Lastly, Gonzalez–Pasos contends that the minimum sentence would have been sufficient to achieve specific and general deterrence. This is a matter committed to the district court's discretion, however. Bolds, 511 F.3d at 578. We give “due deference to the [d]istrict [c]ourt's reasoned and reasonable decision that the § 3553(a) factors, on the whole, justified the sentence.” Gall, 552 U.S. at 59–60. Our role is to consider whether the district court abused that discretion by imposing a 24–month upward variance to achieve deterrence, and we conclude that it did not.
Finally, Gonzalez–Pasos argues that his sentence was procedurally inadequate because the district court did not sufficiently explain its decision to run his drug-conspiracy sentence consecutively to his earlier-imposed illegal-reentry sentence. When a court sentences a defendant who is already subject to an undischarged term of imprisonment, it generally has discretion to run those terms concurrently or consecutively. 18 U.S.C. § 3584(a). In deciding whether to impose a concurrent or consecutive sentence, a court must consider the § 3553(a) factors. Id. at § 3584(b). The Sentencing Guidelines provide further factors to consider, including the type and length of the prior undischarged sentence, time served and time likely to be served before release, and any other circumstances relevant to determining an appropriate sentence for the instant defense. U.S.S.G. § 5G1.3(d), App. Note 4(A).
We normally review the decision to impose a concurrent or consecutive sentence for abuse of discretion. United States v. Watford, 468 F.3d 891, 915 (6th Cir. 2006) (citing United States v. Campbell, 309 F.3d 928, 930 (6th Cir. 2002)). However, at sentencing, defense counsel erroneously advised the district court that it lacked discretion to run these two sentences concurrently, and did not alter this position when answering the Bostic question. See Bostic, 371 F.3d at 872–73. We thus review the decision's procedural adequacy for plain error, rather than reasonableness. United States v. Vonner, 516 F.3d 382, 386 (6th Cir. 2008) (en banc).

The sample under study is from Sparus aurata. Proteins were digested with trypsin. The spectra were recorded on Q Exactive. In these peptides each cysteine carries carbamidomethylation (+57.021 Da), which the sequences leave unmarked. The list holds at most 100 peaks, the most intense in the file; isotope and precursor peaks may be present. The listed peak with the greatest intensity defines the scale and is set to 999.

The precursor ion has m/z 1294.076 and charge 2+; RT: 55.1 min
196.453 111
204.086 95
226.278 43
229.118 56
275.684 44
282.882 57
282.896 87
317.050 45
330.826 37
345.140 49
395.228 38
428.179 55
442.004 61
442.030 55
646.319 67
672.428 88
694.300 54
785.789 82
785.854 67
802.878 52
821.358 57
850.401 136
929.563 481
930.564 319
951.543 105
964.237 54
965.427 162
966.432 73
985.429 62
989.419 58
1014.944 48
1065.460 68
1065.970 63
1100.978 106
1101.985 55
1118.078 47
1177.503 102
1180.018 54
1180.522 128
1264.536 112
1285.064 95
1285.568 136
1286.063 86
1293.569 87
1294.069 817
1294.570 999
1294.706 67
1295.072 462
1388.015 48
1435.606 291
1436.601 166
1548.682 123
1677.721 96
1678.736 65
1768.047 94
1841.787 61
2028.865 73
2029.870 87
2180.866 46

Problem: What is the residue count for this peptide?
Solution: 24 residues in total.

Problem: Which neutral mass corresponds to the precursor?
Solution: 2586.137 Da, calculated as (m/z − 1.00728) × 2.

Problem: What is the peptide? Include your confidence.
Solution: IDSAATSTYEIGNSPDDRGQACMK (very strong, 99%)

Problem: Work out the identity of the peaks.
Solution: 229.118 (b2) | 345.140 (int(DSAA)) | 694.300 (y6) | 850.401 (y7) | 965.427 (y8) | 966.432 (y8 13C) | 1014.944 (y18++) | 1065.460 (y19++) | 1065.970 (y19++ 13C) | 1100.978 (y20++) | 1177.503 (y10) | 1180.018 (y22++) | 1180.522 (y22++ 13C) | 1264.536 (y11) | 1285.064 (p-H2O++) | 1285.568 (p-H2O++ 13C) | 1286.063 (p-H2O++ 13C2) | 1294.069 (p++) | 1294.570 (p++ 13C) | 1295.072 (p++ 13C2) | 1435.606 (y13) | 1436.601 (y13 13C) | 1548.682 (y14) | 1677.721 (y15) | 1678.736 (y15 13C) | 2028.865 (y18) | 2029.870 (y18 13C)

A plain error is an error that was obvious or clear; that affected the defendant's substantial rights; and that affected the fairness, integrity, or public reputation of the judicial proceeding. Wallace v. United States, 597 F.3d 794, 802 (6th Cir. 2010) (citing id.).
After noting Gonzalez–Pasos's history of illegal entry into the United States, the district court stated: “[t]he court considers the fact that the defendant has the—the sentence that's been imposed for his illegal reentry, his most recent illegal entry; and he will have to serve that period of incarceration which will be consecutive to the period of incarceration that this court will impose.” Sentencing Tr., R. 229, at 62. The court went on to explain why a 240–month sentence would be insufficient. This explanation may not have been ideal for purposes of appellate review, but it is not plain that the court failed to consider the relevant factors when it imposed a consecutive sentence.
For the reasons set forth above, we AFFIRM the judgment of the district court.
1. Absent a mandatory minimum, the guideline range would have been 151 to 188 months.
2. Gonzalez–Pasos returned to Mexico before his indictment and was arrested in Brooks County, Texas for illegal reentry into the United States, in violation of 8 U.S.C. § 1326. He pleaded guilty and was sentenced to 27 months' imprisonment.
3. A “felony drug offense” is an “offense that is punishable by imprisonment for more than one year under any law of ․ a State ․ that prohibits or restricts conduct relating to narcotic drugs, marihuana, anabolic steroids, or depressant or stimulant substances.” 21 U.S.C. § 802(44) (emphasis added).
4. The pre-sentence report correctly identified the Superior Court of Los Angeles as the convicting court. Gonzalez–Pasos's trial counsel affirmed at the sentencing hearing that he and his client orally reviewed the report “at length” with the assistance of an interpreter. Sentencing Tr., R. 229, at 3. He also produced a Spanish translation of the report, although at the time of sentencing Gonzalez–Pasos had not seen it.
5. He is represented by new counsel on appeal.
6. Minimum prison sentences for heroin-related violations of § 841 fall along three quantity-determined tiers. There is no specified minimum for less than 100 grams; there is a five-year minimum for more than 100 grams but less than a kilogram; and there is a ten-year minimum for a kilogram or more. These penalty provisions include higher minimum sentences for aggravating factors such as when the defendant has a prior felony-drug-offense conviction. See 21 U.S.C. § 841(b)(1)(A)–(C). Further, under the Sentencing Guidelines, 30 is the base offense level for a violation of § 841(a)(1) involving at least one but less than three kilograms of heroin. U.S.S.G. § 2D1.1(c)(5).
HELENE N. WHITE, Circuit Judge.